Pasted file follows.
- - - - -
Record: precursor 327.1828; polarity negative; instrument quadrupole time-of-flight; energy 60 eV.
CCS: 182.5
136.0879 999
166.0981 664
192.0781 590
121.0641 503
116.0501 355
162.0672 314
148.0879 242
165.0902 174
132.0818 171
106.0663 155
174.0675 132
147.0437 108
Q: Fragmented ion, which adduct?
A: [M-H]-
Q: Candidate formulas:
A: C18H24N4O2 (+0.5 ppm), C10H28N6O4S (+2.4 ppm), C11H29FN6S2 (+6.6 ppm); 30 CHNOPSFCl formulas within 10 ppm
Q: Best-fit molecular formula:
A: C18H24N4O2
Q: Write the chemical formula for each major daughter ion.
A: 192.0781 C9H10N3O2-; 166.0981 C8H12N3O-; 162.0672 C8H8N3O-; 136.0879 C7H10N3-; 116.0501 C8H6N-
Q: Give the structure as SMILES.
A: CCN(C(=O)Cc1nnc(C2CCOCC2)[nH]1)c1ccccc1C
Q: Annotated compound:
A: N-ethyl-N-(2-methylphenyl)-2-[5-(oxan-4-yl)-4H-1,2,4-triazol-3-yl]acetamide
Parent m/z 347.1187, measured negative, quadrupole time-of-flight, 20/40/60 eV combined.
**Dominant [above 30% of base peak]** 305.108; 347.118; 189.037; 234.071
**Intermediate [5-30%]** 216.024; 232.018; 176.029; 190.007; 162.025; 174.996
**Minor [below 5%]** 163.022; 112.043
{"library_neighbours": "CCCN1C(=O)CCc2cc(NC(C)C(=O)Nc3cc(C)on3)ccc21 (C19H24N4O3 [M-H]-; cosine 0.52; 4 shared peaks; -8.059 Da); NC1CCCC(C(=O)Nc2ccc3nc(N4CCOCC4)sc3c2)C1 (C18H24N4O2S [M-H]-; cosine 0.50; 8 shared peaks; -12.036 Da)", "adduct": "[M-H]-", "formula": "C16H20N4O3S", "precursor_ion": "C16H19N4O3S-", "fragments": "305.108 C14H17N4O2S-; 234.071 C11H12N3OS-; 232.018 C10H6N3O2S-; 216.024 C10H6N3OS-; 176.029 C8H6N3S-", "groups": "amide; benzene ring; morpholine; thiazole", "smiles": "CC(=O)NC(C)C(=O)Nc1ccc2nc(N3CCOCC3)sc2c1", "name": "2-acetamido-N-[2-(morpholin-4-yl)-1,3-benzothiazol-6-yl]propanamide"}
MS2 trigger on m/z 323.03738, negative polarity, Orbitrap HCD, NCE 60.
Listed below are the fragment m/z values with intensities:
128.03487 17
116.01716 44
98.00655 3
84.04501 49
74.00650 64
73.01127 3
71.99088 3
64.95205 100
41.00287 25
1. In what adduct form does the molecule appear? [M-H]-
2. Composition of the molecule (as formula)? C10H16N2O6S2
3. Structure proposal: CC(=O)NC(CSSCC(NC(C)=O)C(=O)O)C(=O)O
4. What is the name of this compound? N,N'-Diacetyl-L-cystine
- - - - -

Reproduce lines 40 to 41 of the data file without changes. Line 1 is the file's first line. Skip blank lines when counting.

71.99088 3
64.95205 100